Formal Fallacies in Politics
Here is this week’s formal fallacy in Politics.
“NRA Sponsors NASCAR race.”
Senator Chris Murphy (D – Connecticut) is quoted as stating that the NRA sponsored NASCAR race is “inappropriate in the immediate wake of the Newtown massacre.”
He continued to state that “the race not only brings national attention to an organization that has been the face of one side of this heated debate, it also features the live shooting of guns at the end of the race.”
The Senator urged the broadcasters to “play a constructive role in our national dialogue by refraining from broadcasting the NRA 500. By airing this race you will be strengthening the brand of a radical organization that is currently standing in the way of meaningful progress on this issue.”
- (Kevin Liptak, CNN.com, “Don’t air NRA race, senator asks Rupert Murdoch”, April 11, 2013)
The critical review:
1.> When the Senator called the race “inappropriate in the immediate wake of the Newtown massacre”, he committed a very common logical fallacy. An appeal to emotion (argumentum ad passiones) is a logical fallacy that seeks to exploit the audience’s emotion, rather than utilizing a sound logic to express the premise. Such an argument relies on states of emotion (fear, sadness, shame) as evidence, which are (of course) not actually evidence. They are a state of mind.
This type of Logical Fallacy is also known as a “Red Herring”, which is grouped amongst the “Ignoratio elenchi” (Irrelevant Conclusions).
Does this mean we should ignore the horror of Newtown? Of course not. It simply means that screaming “think of the children” is not a logical argument to convince the audience to stop watching NRA sponsored NASCAR events.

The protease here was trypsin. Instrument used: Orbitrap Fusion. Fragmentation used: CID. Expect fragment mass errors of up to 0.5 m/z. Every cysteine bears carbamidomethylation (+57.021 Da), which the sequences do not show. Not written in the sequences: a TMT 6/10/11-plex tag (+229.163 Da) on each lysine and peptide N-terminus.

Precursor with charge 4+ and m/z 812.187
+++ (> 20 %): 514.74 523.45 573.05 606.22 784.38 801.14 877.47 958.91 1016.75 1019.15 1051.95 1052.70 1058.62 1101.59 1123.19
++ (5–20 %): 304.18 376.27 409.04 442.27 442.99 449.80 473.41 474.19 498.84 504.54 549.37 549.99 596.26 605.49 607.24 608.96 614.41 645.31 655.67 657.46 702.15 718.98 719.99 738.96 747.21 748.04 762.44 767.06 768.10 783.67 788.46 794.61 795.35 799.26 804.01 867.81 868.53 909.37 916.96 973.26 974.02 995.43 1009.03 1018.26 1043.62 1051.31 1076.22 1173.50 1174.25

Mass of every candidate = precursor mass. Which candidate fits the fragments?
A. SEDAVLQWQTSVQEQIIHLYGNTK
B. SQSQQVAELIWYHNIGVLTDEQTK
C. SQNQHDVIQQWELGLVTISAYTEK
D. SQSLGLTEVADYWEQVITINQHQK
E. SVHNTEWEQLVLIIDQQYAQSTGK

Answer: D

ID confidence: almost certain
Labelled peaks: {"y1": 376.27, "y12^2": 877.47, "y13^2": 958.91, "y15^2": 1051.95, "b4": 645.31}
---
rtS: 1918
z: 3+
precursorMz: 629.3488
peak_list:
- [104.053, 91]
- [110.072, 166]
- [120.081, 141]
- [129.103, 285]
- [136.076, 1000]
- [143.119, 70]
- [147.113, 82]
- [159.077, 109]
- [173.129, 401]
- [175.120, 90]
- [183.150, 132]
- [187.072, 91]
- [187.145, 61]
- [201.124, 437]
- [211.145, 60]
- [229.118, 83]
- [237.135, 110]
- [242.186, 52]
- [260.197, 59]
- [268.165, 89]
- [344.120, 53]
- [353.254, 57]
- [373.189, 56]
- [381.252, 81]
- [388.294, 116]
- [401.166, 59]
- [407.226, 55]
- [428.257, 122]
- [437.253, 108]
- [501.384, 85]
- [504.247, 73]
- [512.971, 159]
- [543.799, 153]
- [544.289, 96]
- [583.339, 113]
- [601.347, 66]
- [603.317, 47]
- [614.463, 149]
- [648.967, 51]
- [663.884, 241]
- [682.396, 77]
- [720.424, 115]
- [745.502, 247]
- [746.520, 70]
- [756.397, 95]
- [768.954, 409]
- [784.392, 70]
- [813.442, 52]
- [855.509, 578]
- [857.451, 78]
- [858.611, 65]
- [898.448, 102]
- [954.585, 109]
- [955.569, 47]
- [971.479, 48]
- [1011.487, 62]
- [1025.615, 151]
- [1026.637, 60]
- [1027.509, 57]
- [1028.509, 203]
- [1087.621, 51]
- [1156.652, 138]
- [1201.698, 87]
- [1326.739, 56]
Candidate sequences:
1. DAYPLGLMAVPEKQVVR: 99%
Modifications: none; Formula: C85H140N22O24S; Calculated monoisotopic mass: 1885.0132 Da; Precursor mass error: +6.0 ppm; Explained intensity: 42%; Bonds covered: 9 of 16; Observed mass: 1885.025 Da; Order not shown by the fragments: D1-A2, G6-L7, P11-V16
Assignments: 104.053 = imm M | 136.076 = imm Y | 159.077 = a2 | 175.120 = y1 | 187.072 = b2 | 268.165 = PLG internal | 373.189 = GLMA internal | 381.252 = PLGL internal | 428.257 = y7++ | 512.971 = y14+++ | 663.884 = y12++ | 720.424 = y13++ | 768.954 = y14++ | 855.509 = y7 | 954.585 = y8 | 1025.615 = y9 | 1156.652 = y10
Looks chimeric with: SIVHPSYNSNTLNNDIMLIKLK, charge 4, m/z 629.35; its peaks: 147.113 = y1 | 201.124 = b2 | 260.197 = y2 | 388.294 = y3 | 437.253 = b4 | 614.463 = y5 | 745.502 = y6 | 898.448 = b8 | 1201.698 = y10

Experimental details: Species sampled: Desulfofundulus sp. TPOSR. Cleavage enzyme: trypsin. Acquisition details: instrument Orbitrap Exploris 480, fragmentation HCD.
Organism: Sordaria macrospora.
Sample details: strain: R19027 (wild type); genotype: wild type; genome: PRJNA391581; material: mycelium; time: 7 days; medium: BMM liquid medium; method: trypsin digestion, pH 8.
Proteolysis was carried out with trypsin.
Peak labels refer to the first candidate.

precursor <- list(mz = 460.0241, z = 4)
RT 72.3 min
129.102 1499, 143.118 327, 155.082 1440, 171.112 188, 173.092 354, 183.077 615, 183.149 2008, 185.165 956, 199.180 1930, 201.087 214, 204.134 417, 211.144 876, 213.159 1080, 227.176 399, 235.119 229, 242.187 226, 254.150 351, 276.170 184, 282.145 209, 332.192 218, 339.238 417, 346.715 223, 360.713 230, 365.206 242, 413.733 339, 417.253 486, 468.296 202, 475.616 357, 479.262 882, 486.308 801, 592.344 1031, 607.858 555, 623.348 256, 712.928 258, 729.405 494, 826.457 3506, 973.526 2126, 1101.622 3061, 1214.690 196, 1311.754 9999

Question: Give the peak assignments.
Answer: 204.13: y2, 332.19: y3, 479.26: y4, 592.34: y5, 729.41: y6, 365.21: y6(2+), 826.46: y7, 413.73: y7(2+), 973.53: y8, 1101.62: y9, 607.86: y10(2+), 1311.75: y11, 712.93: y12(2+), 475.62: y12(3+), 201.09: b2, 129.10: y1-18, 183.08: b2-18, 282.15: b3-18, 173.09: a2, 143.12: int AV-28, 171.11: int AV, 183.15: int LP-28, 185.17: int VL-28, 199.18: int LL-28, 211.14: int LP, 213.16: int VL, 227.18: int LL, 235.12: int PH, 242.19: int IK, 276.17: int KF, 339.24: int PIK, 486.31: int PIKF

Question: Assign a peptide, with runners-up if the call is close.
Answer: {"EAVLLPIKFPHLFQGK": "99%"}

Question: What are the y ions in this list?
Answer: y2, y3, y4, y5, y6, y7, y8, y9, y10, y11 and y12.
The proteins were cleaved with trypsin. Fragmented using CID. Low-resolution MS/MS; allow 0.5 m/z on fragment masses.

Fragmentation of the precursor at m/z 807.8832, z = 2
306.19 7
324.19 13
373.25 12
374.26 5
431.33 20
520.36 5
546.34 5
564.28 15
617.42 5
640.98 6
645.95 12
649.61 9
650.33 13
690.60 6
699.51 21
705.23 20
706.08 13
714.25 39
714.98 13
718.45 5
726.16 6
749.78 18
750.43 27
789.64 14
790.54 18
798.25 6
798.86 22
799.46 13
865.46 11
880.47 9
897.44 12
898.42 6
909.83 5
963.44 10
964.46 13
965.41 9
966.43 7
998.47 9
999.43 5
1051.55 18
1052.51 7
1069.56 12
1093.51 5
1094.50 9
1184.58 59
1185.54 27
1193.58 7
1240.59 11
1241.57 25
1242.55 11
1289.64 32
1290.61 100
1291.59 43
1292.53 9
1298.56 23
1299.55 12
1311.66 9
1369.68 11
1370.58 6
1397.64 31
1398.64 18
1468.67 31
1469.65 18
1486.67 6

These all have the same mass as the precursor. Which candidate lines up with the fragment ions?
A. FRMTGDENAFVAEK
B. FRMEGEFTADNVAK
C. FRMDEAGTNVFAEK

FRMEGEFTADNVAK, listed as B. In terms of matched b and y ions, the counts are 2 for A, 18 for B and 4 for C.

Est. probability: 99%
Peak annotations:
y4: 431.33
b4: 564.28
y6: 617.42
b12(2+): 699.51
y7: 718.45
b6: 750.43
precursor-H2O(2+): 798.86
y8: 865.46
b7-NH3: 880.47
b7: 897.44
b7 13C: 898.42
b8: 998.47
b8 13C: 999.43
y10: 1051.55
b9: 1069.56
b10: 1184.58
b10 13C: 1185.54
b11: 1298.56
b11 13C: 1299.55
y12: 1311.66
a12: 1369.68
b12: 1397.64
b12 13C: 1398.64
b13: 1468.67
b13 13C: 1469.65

2.> The Senator continued to protest the NRA event by explaining that the race brings national attention to a single side of the debate. He warned that live gun-fire at the end of the race would occur. This type of logical fallacy is grouped amongst the “inductive informal fallacies“, which attempt to incorrectly assign qualities to one premise, by it’s association to another.
In this case, the Senator is trying to convince his audience that NASCAR, Guns and the NRA are bad because people die from gun related crime (like at Newtown). His rationale is:” Since Guns killed people at Newtown, guns are bad. Since guns are bad, the NRA must also be bad.”
Here is another version of the same logic:
“Since food is the catalyst for obesity, food is bad. Since food is bad, Grocery stores must also be bad.”
Stop shopping for food! Quick! Before it’s too late and you become fat.
3.> In the final quote, the Senator stated that the broadcaster should “play a constructive role in our national dialogue by refraining from broadcasting the NRA 500. By airing this race you will be strengthening the brand of a radical organization that is currently standing in the way of meaningful progress on this issue.”
This quote is loaded with logical effluent. In the first sentence, the Senator states that the broadcaster would play a constructive role by not broadcasting the event. This directly asserts that broadcasting the event is destructive. Neither of these conclusion are rational and both can be categorized as the “argumentum ad consequentiam” fallacy (appeal to consequence).
In the second portion of his quote, the Senator insists that a terrible consequence will befall the public if the NASCAR race is aired. This is also an appeal to consequence, but more specifically, this logical fallacy is called the “Slippery Slope” fallacy. This logical error seeks to blame terrible consequence on a catalyst, or that engaging in a certain action will snowball into havoc. Essentially, the Senator is claiming that airing the event will have a terrible after-effect, or that the network is on a slippery slope.
To watch or not to watch, that is the option. Instead of using fear, tragedy and intimidation to silence a TV network, perhaps the Senator should appeal directly to the viewer. Perhaps it would have been more honest to simply explain:” I am ideologically opposed to the NRA. I want to appeal to the American people to educate themselves on both sides of this heated issue. I ask the American people to join me in protest by not viewing or participating in the NASCAR event.”
Nah, that’s not dramatic enough. Let me leave you with one of my favorite emotional appeals:” From my cold, dead hands!“